As the others have already noted, the word Betreuer(in) in mostly used. Of course it lacks the thesis as in thesis advisor, so some context is needed. One could argue whether the betreuen refers to the candidate or his or her work, I think the word is used in both ways.

Yet another question is whether you should write to the professor in German at all or just stick to English. The best choice will depend on the field and the person, so it is hard to judge.

  • 4
    Not sure if I'm misunderstanding you but "Betreuer" and "Doktorvater" or "Doktormutter", respectively, are the same. A "Doktorvater/-mutter" is defined as "Professor(in), der/die während der Erstellung der Doktorarbeit betreut".
    – Em1
    Commented Jul 8, 2015 at 9:18
  • 1
    @Em1, this is not how I know the word.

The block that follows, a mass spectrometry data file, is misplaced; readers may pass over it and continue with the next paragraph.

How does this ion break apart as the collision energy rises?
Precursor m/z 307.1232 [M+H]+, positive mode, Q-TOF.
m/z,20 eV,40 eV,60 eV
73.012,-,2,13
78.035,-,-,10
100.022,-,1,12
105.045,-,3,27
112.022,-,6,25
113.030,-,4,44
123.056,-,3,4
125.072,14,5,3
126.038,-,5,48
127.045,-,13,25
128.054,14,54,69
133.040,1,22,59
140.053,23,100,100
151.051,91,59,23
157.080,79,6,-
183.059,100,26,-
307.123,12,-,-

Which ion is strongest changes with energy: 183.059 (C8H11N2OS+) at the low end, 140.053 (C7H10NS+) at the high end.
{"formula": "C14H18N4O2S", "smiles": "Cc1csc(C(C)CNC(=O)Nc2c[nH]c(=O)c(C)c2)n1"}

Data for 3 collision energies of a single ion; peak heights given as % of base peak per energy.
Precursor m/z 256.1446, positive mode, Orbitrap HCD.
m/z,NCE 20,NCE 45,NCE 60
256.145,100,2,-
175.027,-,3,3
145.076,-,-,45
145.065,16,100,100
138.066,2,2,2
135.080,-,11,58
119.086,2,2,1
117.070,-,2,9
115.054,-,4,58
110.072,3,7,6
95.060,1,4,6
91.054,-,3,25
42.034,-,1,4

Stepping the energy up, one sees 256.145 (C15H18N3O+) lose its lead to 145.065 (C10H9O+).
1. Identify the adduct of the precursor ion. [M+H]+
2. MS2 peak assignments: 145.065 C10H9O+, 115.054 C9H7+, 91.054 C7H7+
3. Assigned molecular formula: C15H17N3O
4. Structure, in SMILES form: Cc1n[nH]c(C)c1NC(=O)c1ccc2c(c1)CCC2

– Carsten S
    Commented Jul 8, 2015 at 9:38
  • Hmm, indeed several sources seem to contradict what I have written.
    – Carsten S
    Commented Jul 8, 2015 at 9:45
  • 1
    Amongst other, the Duden, DWDS and many more. However, what particularly confused me is that highlighted word "after" which makes no sense whatsoever (or I fail to see it), but why should anyone advise you after you've finished. I mean, yes, after you've finished you start something new and someone will help you getting started and this one is most likely also called "Betreuer", but has nothing to do with a "Doktorvater" since it's not even related to your thesis. Anyways, what you need instead is someone who advises you while you're writing your thesis. A "Doktorvater".
    – Em1
    Commented Jul 8, 2015 at 9:53
  • 2
    @Em1, I hope you have read all relevant SE documents before casting that vote! :)
    – Carsten S
    Commented Jul 8, 2015 at 11:25